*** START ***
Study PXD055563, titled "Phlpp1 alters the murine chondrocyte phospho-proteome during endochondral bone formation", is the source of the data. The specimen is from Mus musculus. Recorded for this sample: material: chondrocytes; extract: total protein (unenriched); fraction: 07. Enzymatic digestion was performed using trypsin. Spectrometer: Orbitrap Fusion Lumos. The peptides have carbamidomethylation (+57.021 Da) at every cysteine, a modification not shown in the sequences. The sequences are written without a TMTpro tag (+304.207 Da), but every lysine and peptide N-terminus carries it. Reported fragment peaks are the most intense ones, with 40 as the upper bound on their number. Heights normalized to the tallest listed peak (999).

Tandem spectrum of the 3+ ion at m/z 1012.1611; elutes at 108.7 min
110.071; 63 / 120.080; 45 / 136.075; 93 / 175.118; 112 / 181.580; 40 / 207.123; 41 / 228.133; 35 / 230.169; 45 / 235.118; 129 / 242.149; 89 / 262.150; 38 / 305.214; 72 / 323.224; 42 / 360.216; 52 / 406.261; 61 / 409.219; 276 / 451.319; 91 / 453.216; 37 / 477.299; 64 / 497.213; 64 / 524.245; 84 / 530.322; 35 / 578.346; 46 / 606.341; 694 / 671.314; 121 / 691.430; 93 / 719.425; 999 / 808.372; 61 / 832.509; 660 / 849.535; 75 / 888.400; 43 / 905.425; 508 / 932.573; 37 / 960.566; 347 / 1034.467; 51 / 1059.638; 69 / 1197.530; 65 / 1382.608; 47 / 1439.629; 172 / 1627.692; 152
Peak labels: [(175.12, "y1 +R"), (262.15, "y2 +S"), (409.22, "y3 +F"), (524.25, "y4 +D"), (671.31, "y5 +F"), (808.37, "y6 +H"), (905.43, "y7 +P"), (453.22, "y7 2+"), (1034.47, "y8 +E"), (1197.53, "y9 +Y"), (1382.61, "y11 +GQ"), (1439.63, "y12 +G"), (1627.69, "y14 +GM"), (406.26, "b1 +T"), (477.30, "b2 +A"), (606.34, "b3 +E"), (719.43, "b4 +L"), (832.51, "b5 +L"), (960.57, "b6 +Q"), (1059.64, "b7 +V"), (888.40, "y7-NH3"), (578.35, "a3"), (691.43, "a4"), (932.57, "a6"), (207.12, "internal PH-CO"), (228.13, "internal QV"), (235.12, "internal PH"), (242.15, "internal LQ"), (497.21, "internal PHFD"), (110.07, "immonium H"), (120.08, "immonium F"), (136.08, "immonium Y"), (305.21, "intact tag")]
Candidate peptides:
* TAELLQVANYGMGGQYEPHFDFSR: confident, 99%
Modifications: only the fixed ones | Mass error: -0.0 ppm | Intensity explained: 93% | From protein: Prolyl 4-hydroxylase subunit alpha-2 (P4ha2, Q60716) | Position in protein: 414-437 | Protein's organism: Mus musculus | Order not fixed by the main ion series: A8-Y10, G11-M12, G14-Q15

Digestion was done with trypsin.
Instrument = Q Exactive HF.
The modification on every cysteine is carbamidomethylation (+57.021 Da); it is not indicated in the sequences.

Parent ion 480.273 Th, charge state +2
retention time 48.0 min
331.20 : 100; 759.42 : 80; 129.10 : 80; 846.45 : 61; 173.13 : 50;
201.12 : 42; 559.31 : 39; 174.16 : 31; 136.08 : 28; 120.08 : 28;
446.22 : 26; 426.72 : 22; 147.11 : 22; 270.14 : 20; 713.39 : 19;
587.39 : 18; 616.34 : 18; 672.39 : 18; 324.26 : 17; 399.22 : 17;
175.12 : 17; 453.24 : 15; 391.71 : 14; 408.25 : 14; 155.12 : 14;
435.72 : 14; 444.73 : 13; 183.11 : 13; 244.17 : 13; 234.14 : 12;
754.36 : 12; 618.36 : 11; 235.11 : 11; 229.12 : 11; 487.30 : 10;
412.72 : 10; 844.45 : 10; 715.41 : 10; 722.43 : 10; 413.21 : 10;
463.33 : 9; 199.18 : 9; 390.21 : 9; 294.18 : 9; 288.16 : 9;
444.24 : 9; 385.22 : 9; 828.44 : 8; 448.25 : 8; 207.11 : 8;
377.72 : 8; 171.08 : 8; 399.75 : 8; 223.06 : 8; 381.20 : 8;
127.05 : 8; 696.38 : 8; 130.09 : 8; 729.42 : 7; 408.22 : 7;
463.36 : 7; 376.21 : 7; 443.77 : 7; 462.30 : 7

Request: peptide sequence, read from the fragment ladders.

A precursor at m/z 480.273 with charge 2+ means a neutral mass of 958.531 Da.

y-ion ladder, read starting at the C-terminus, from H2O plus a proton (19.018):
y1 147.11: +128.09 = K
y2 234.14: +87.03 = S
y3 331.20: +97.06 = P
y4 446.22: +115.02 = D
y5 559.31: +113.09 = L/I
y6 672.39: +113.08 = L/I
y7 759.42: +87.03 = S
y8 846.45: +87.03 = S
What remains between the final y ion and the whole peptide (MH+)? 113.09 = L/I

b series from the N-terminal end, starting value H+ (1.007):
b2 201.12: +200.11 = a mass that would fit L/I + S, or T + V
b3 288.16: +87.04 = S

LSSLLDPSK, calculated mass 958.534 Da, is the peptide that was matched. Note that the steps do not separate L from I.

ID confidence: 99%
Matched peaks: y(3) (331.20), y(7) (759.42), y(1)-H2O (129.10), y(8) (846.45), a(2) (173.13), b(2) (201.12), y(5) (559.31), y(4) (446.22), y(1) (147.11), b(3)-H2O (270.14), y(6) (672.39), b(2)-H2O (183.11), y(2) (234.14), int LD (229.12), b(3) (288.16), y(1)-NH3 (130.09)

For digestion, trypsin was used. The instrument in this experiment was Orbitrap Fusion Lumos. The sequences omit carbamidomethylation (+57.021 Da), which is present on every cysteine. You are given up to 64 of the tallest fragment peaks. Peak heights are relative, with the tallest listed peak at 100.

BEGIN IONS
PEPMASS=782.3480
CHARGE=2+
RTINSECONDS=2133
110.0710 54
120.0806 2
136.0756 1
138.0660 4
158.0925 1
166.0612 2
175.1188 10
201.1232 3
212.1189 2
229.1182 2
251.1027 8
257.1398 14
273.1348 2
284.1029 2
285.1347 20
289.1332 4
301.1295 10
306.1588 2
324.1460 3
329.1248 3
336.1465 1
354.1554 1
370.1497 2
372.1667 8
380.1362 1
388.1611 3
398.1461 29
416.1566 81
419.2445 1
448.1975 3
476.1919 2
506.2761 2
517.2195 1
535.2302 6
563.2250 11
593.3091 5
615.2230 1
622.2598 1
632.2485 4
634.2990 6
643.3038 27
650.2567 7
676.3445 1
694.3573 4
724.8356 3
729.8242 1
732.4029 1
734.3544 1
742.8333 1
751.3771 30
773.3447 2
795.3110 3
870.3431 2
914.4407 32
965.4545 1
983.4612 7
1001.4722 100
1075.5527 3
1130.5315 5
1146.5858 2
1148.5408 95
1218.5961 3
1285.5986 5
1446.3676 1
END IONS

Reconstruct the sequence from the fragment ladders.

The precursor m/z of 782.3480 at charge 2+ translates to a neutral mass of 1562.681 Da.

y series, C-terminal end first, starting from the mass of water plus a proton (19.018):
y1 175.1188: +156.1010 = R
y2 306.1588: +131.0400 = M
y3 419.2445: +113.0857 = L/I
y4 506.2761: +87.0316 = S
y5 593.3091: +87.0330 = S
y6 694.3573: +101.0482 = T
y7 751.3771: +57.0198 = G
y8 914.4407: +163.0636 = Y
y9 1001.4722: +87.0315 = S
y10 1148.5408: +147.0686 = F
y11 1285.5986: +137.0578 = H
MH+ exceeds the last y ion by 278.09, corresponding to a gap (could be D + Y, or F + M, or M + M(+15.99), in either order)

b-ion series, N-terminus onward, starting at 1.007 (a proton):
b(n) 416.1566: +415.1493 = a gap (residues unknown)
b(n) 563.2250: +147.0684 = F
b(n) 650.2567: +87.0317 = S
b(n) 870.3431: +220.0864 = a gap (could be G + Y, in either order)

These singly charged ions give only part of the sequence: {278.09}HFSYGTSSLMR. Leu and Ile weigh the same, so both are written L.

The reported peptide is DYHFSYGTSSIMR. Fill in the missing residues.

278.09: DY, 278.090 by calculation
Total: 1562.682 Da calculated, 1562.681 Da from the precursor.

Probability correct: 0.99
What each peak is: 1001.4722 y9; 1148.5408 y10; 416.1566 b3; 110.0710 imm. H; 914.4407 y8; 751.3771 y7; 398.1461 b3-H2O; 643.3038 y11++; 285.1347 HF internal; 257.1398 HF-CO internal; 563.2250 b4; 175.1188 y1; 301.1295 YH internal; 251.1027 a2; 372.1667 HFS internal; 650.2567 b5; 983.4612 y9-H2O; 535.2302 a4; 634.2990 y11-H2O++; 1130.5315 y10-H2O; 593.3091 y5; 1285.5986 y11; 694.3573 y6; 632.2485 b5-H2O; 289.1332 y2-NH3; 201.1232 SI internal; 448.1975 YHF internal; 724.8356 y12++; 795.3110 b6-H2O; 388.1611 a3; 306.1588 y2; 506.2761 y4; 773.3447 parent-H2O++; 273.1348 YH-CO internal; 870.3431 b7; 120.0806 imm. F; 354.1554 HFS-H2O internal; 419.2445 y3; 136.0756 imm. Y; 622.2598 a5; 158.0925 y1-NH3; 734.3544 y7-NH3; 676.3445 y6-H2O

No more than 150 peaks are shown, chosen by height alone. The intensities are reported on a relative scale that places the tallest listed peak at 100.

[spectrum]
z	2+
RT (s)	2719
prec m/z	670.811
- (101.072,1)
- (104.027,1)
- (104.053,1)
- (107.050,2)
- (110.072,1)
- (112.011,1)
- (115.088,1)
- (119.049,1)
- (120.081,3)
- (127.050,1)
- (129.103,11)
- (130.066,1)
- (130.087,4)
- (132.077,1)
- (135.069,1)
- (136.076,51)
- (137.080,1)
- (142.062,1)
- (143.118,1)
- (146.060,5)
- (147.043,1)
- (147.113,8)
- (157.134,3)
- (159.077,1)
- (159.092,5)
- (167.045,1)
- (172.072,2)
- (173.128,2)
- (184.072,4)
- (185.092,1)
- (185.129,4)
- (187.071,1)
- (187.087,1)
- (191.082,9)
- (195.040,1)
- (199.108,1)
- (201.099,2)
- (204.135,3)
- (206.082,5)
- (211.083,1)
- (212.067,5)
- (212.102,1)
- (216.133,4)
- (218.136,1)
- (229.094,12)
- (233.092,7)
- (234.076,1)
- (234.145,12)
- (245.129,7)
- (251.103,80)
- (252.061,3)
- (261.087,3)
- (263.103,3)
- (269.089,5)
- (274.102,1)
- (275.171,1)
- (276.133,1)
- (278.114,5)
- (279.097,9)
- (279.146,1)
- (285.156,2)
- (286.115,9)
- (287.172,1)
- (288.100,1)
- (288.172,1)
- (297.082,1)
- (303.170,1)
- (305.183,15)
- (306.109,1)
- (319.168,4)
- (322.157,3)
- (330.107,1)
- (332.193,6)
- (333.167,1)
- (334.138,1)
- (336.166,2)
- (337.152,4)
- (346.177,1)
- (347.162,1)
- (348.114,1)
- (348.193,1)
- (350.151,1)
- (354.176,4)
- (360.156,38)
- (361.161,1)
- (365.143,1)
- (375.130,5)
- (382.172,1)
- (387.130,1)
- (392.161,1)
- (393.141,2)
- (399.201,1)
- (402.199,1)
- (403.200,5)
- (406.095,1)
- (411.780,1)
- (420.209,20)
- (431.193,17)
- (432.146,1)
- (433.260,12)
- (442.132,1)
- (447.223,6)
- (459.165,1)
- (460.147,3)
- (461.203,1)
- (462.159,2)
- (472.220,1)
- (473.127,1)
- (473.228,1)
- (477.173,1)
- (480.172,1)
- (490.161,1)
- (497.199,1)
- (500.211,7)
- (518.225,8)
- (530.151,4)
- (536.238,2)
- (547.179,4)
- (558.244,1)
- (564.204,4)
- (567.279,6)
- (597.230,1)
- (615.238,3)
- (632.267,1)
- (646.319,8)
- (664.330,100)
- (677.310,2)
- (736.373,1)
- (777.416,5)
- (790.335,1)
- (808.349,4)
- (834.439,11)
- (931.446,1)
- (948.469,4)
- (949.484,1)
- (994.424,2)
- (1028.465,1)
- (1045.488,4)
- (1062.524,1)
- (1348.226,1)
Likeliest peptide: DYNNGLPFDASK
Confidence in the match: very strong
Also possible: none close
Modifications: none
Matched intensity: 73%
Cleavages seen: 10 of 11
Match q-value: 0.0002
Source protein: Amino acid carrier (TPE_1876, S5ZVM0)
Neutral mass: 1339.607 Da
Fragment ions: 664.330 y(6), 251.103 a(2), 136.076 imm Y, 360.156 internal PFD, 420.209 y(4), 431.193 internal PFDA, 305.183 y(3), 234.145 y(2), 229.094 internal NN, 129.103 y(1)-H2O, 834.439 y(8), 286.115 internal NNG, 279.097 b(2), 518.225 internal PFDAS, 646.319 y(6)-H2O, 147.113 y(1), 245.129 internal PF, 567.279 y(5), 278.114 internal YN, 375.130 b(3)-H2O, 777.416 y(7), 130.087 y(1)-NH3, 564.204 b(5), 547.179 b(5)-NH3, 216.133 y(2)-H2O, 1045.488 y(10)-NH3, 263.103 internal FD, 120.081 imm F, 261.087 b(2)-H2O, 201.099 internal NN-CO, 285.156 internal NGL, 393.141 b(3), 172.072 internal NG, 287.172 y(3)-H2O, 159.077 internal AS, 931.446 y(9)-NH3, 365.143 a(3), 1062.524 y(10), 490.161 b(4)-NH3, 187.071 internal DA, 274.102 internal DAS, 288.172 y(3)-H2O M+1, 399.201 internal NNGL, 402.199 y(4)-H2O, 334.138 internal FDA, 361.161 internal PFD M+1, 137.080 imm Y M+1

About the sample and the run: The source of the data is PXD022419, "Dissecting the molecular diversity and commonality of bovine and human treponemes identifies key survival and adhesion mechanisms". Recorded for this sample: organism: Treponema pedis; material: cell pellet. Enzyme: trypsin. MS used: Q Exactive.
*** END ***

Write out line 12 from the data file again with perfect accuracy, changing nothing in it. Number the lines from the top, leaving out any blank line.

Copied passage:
retention time 48.0 min